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Homework Help: A Sylow Subgroup Question

  1. Nov 2, 2008 #1
    The problem statement, all variables and given/known data
    If G is a group of order 231, prove that the 11-Sylow subgroup is in the center of G.

    The attempt at a solution
    The number of 11-Sylow subgroups is 1 + 11k and this number must be either 1, 3, 7, 21, 33, 77 or 231. Upon inspection, the only possibility is 1.

    Let H be the 11-Sylow subgroup of G. Note that 3 * 7 * 11 = 231, so o(H) = 11 and H is cyclic. Furthermore, this is the only subgroup of order 11, so it must be normal. With these facts in mind, let a be a nonidentity element of H. For any g in G, we must have g-1ag = aj for some j in {1, 2, ..., 11}. Thus ag = gaj.

    I don't know what to do next. Any tips?
     
  2. jcsd
  3. Nov 3, 2008 #2

    morphism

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    What can you say about the order of the automorphism g -> g-1ag? (Hint: it's enough to consider those g's coming out of the 3- and 7-Sylows.)
     
  4. Nov 3, 2008 #3
    If the order of g is 3 or 7, then the order of the automorphism must be 21. But now what?
     
  5. Nov 3, 2008 #4

    morphism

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    Why do you say that?

    By the way, there was a typo and an unfortunate choice of letters in my previous post. But I hope the idea got through though - we want to let G act on H by conjugation. That is, consider the automorphism f_g of H defined by f_g(x) = g-1xg. What is its order? (Hint: the map g->f_g is a homomorphism.)
     
  6. Nov 4, 2008 #5
    I said 21 because because it is the least common multiple of 3 and 7. Thus, applying f_g 21 times to x will surely result in just x.
     
  7. Nov 4, 2008 #6

    morphism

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    Sure, but does that mean the order of f_g is 21?

    Here's another hint. If the order of g is 3, then the map g->f_g is an embedding from Z_3 into Aut(H)=~Z_10.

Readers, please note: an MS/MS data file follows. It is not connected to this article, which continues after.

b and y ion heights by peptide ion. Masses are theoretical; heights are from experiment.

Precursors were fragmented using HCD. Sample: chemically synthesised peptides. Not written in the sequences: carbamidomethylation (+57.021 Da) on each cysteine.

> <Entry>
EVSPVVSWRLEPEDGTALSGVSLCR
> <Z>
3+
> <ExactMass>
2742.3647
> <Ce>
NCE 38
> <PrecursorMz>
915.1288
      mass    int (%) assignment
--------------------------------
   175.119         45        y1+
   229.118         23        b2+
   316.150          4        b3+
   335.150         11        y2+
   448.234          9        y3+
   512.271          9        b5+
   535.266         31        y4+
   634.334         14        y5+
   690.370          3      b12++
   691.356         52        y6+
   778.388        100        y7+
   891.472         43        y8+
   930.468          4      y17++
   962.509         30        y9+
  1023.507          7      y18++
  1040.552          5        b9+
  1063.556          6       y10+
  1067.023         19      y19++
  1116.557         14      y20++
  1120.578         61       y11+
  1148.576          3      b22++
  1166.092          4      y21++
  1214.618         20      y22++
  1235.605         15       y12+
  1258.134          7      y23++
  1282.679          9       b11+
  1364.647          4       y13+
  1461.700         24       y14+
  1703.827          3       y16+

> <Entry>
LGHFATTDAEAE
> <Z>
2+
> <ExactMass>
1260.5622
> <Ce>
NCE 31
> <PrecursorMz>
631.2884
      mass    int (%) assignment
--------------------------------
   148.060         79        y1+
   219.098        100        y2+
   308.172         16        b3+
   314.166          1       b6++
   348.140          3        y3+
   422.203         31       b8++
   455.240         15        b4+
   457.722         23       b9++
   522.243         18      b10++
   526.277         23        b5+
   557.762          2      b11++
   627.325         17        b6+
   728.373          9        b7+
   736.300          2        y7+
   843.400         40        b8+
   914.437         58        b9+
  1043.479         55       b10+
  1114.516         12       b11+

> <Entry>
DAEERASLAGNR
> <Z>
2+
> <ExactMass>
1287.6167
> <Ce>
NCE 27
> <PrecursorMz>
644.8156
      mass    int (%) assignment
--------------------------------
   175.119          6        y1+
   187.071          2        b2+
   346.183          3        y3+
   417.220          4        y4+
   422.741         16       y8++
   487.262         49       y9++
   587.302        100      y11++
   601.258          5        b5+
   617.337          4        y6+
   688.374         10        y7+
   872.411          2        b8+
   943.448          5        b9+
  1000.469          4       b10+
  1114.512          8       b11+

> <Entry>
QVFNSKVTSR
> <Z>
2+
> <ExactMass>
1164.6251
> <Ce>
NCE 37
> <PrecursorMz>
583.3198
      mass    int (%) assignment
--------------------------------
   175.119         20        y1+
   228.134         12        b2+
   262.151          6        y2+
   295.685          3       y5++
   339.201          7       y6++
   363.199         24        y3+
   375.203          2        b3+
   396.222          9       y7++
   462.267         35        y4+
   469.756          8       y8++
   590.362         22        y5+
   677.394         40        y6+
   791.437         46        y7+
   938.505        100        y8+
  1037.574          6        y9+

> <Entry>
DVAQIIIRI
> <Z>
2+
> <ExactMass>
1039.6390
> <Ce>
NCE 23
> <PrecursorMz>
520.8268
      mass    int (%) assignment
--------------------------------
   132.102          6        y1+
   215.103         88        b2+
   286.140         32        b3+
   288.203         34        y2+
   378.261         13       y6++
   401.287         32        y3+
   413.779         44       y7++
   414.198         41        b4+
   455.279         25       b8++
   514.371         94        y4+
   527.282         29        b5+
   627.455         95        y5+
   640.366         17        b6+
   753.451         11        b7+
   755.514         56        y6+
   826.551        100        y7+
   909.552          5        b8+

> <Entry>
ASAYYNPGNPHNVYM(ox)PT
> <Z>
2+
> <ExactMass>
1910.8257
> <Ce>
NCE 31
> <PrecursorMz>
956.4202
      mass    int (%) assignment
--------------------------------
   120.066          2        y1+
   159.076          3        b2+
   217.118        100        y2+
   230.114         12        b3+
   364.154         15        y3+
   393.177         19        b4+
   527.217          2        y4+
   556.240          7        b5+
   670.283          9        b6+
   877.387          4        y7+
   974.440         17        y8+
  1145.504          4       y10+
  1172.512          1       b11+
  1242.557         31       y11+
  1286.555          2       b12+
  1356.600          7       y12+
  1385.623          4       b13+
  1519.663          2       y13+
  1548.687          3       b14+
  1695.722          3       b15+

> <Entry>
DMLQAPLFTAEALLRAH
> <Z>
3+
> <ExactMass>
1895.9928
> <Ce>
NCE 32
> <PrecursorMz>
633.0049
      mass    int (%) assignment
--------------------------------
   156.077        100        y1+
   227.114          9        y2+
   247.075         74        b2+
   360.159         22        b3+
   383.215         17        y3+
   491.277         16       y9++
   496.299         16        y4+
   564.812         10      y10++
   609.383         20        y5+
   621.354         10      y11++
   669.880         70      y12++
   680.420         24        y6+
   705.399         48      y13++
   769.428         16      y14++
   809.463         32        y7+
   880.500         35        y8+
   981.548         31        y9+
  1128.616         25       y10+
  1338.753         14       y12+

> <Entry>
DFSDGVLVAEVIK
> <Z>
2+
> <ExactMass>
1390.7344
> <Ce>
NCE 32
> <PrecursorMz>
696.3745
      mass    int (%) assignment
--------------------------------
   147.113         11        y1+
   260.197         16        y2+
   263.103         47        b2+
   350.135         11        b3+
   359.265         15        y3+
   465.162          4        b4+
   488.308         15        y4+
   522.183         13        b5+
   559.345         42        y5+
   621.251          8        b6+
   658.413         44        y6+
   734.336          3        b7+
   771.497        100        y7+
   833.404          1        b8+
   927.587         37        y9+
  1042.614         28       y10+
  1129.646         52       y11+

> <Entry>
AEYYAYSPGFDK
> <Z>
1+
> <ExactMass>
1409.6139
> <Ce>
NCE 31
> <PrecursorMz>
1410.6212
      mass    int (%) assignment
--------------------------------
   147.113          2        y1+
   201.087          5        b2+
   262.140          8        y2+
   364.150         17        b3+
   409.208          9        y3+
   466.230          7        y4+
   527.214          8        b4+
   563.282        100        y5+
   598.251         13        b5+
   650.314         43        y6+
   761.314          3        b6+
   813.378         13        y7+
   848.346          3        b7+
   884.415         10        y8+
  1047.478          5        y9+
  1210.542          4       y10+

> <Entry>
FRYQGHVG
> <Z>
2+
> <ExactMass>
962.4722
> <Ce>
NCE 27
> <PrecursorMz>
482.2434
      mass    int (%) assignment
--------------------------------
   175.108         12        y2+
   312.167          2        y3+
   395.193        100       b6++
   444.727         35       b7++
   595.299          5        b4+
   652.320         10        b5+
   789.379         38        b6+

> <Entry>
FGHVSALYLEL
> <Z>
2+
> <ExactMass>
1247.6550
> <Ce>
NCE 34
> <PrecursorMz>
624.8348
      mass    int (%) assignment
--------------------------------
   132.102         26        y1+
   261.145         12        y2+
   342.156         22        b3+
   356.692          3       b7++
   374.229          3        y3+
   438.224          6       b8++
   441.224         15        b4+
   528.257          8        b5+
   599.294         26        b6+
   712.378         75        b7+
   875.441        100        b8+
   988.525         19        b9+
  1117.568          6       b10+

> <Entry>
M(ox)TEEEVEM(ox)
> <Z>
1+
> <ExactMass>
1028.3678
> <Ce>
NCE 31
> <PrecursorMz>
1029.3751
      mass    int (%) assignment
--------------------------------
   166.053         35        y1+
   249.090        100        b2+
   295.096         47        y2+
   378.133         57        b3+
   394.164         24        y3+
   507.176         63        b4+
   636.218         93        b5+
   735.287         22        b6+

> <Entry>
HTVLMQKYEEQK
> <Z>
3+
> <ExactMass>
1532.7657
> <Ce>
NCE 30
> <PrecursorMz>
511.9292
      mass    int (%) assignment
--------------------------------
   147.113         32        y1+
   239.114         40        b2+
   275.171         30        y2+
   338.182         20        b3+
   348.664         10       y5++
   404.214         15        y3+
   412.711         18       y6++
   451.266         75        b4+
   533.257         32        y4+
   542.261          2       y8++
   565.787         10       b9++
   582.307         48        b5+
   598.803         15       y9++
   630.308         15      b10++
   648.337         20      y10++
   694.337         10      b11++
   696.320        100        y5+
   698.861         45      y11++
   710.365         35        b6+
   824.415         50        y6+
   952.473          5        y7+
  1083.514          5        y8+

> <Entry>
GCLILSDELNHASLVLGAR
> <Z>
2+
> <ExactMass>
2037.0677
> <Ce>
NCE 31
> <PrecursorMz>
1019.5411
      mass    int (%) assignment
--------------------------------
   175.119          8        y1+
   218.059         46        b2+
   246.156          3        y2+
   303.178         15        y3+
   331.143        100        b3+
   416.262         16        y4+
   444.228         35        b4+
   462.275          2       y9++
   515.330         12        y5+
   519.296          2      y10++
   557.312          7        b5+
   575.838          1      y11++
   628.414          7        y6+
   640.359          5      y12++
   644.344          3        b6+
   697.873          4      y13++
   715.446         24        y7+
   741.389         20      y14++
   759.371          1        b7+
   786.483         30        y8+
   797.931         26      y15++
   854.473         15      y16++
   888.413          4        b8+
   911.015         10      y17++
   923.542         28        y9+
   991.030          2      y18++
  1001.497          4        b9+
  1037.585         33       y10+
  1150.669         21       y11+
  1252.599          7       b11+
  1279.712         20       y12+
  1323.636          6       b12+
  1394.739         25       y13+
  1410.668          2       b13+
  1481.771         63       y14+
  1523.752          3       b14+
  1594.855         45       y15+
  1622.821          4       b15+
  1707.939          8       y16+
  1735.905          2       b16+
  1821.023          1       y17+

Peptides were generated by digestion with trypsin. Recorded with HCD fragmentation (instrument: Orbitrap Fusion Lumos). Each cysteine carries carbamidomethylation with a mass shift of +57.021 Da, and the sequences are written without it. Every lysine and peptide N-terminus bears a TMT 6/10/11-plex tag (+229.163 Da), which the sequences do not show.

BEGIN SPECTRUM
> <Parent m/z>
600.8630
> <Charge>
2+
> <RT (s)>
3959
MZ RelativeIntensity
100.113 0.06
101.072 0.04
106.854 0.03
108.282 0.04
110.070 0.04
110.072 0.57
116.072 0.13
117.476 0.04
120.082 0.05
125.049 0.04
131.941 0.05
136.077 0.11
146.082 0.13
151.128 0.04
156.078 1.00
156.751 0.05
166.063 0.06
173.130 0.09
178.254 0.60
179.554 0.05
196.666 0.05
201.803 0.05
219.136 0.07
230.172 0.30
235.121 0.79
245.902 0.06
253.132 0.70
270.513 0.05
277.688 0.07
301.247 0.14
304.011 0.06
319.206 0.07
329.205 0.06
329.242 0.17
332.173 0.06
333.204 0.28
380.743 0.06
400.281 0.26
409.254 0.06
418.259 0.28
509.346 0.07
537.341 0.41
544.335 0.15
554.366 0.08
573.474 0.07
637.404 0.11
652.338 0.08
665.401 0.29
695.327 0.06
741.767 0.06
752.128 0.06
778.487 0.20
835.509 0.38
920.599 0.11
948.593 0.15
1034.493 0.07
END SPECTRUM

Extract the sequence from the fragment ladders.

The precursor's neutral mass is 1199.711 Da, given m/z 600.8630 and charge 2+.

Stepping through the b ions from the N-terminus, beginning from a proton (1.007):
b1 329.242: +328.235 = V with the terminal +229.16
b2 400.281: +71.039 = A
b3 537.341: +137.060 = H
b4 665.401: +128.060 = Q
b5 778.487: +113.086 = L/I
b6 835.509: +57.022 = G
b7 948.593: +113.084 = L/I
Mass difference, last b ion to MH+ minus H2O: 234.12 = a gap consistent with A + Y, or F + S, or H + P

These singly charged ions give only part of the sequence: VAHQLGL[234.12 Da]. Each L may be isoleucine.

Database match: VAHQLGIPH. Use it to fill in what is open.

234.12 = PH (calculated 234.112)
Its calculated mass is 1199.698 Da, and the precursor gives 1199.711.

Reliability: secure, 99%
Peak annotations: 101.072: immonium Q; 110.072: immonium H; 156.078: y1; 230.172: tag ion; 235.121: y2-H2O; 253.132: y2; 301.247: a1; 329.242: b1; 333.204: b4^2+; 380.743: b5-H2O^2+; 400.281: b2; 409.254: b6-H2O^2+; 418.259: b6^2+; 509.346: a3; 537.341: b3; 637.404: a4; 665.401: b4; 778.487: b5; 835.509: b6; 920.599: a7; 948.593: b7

8. Nov 4, 2008 #7
    No. Let n be the order of fg. Then g-nagn = a or agn = gna. If g in H, then n must be 1. If g is in a 3-Sylow subgroup, then n must be 3 unless g commutes with elements from H. Is this possible?

    Wait. Where did you get that Aut(H) =~ Z10? I thought Aut(H) =~ U11.
     
  9. Nov 5, 2008 #8

    morphism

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    If U_11 is the group of invertibles of Z_11, then it's isomorphic to Z_10 (it's cyclic and has order phi(11)=10).
     
  10. Nov 5, 2008 #9
    Oh yeah. Still, I don't see where you're going with this.
     
  11. Nov 5, 2008 #10

    morphism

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    Well, a subgroup is central iff conjugating it is a trivial action. Since H itself is abelian, we only need to worry about conjugation with elements outside of H. By Lagrange, the non-identity elements in G\H will lie in either the 3-Sylow or 7-Sylow.

    Let's consider the 3-Sylow, call it P. The map g -> f_g is a homomorphism from P into Aut(H)=Z_11. An order argument will yield that f_g=1. Do the same for the 7-Sylow.
     
  12. Nov 6, 2008 #11
    But the elements of G/H are cosets. I don't get.

    You meant to write Z_10. I understand know. I did not suspect the order of f_g to be 1. I'll have to think about that.
     
  13. Nov 6, 2008 #12
    I just realized you meant G - H when you wrote G\H. Sorry about that. Still, I don't see how Lagrange implies that though.
     
  14. Nov 6, 2008 #13
    Since Aut(H) is isomorphic to Z10, it has 10 elements, whence the order of fg must be either 1, 2, 5 or 10. And since we know that (fg)3 is the identity map (assuming g is an element of a 3-Sylow subgroup), we can rule out 2, 5, and 10, so its order must be 1.
     
  15. Nov 6, 2008 #14

    morphism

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    Yup.

    You can disregard this bit:
    It's obviously nonsense. I don't know why I wrote it.

    Anyway, to finish the argument, notice that f_g=1 for every g in P means that P is a subset of the centralizer of H. So...
     
  16. Nov 7, 2008 #15
    I understand the rest. Thank you. However, we still have to show that every non-identity element in G - H has order 3 or order 7.
     
  17. Nov 7, 2008 #16

    morphism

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    No we don't. It's actually not true (think of an abelian counterexample). Initially I 'broke up' the group into elements of order 3, 7 and 11 to guide my intuition, but then I took it too far.

    The point is, we can embed subgroups of order 3, 7 and 11 into the centralizer of H. So the centralizer must be the entire group. That's all there is to it.
     
  18. Nov 7, 2008 #17
    I'm not sure I understand what you mean by "embed" or how that proves that C(H) = G. We have shown that if g has order 3 or 7, then it belongs to C(H). Does the same argument we used to show that the order of fg is 1 work for those g that have order 21, 33, or 77? This seems to be the case.
     
  19. Nov 9, 2008 #18
    I've been thinking, if f_g is an automorphism of H, then g must be in H and we can't really use it if g is not in H, which destroys the whole argument we've developed.
     
  20. Nov 9, 2008 #19
    Oh wait. I forgot that H is normal so g-1xg is in H for all x in H and g in G.
     
  21. Nov 9, 2008 #20
    OK. I've written down a solution which I'm content with. Thanks for the help morphism.
     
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